Today’s post is going to seem disjointed because it is disjointed. I had a few days of being sick, mixed with traveling and a toddler and I didn’t get to post as I wanted. But, this isn’t about making a daily post, it’s about me talking about Catholicism and my own thoughts, so it will be sporadic and disjointed.
From 20170304 readings:
“‘For the law was given through Moses; grace and truth came through Jesus Christ.’ Jn 1:17” (Note 1)
“‘The light has come into the world and men loved darkness rather than light, because their deeds were evil.’ Jn 3:19. (Note 2)
This particular quote sums up the modern world quite well — a society that shuns the very idea of truth, substituting for it whatever they feel to be true.
“The one who is condemned by the truth hates and flees it.” (Note 3)
In our modern times, people no longer flee from the truth, they work to convince everyone that it is not the truth, that the only truth is relative and they persecute the truth and try to eradicate it so they will feel better about themselves. Again, truth is based on feelings and relativity vice objective truth.
Truth seems to be Bossuet’s theme for today — objective truth — something that people no longer believe in. As a libertarian, I tell people there has to be objective truth if we are to relive in the dignity of the human person. Whatever we base it on (God, Natural Law, or merely the concept of Human Dignity/Individual Freedom), without it there is no human dignity and we are all vassals of whatever tyranny — whether a tyrant or of the majority — is in power. This is PRECISELY what People Benedict XVI was speaking of with his “Dictatorship of Relativism”. (Note 4)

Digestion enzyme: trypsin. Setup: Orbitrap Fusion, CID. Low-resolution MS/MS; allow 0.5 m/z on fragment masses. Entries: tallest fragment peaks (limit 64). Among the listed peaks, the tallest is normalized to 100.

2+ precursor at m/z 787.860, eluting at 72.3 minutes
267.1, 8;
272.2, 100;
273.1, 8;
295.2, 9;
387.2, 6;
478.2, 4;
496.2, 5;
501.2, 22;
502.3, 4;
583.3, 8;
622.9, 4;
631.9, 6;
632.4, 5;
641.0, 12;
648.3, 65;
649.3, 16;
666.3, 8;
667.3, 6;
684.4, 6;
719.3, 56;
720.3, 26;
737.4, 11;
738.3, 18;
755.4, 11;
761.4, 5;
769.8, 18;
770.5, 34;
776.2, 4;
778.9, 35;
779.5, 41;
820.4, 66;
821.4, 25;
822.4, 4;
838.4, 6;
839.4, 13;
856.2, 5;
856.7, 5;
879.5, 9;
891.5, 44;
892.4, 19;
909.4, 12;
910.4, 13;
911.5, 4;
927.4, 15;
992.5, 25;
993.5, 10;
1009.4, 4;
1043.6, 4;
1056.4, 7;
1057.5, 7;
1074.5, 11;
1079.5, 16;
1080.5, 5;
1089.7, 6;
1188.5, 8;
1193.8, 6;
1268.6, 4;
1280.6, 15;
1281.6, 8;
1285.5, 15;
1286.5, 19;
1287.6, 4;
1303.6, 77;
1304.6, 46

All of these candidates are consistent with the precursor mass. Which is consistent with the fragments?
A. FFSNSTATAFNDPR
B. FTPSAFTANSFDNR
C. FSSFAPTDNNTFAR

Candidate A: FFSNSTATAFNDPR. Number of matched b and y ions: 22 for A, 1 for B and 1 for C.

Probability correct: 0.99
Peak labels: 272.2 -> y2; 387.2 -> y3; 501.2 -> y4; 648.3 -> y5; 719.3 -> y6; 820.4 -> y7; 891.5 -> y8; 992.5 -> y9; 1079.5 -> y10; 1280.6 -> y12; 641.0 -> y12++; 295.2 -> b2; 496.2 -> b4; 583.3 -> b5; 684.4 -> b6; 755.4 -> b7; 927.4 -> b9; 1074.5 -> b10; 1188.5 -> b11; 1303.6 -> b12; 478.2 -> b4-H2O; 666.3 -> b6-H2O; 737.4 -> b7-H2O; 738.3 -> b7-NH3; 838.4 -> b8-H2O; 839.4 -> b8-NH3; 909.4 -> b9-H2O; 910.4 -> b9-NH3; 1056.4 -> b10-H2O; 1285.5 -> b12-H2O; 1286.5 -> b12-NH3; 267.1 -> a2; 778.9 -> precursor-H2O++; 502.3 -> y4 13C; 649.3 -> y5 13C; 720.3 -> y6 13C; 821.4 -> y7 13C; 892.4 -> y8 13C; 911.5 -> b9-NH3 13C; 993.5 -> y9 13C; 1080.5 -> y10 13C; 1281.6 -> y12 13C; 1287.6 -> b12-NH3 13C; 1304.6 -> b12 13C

From today’s readings:
“The Lord’s Prayer is Christianity’s greatest prayer. It is also Christianity’s strangest prayer. It is prayed by all Christians, but it never mentions Christ. It is prayed in all churches, but never mentions church. It is prayed on all Sundays, but it never mentions Sunday. It is called the ‘Lord’s Prayer,’ but it never mention as ‘Lord.’ It is a prayer from the heart of Judaism on the lips of Christianity for the conscience of the world. It proclaims a radical vision of justice that is the core of Israel’s biblical tradition and a hymn of hope for all humanity addressed to all the earth that God’s world must be distributed fairly and equitably among all God’s people.” (Note 5)
To follow this up, it is only fitting to post the “Lord’s Prayer”:
“Our Father who art in heaven,
Hallowed be thy name.
Thy kingdom come,
Thy will be done,
On earth as it is in heaven.
Give us this day our daily bread;
And forgive us our debts,
As we also have forgiven our debtors;
And lead us not into temptation,
But deliver us from evil.” (Mat 6:9-13 (RSV))
In all fairness, though, it is only fitting that I post the next two verses because they are, in my mind, very important in understanding the “Lord’s Prayer”:
“For if you forgive men their trespasses, your heavenly Father also will forgive you; but if you do not forgive men their trespasses, neither will your Father forgive your trespasses.” (Mat 6:14-15 (RSV))
Depending on which Diocese you are in, you can get debts/debtors or trespasses/trespass against us. I think either one truly expresses the importance of the point that is made in the follow on verses (14 and 15) — if you don’t forgive others their trespasses (or their debts), then the Father in heaven will not forgive you yours. Specifically, the “Lord’s Prayer” says, “and forgive us our debts, as we also have forgiven our debtors” [emphasis mine]. God will forgive us as we have forgiven others. If we haven’t forgiven others, then He will not forgive us. I think that is a very important point to be made during this Lenten season. We are supposed to be fasting, praying and giving alms as our penitence. As we repent and seek forgiveness, should we not also forgive those who have “trespassed against us”?
Bishop Robert Barron’s Lenten Reflection on the Gospel reading for yesterday was very poignant. It’s not very long, so I’ll quote it here in it’s entirety.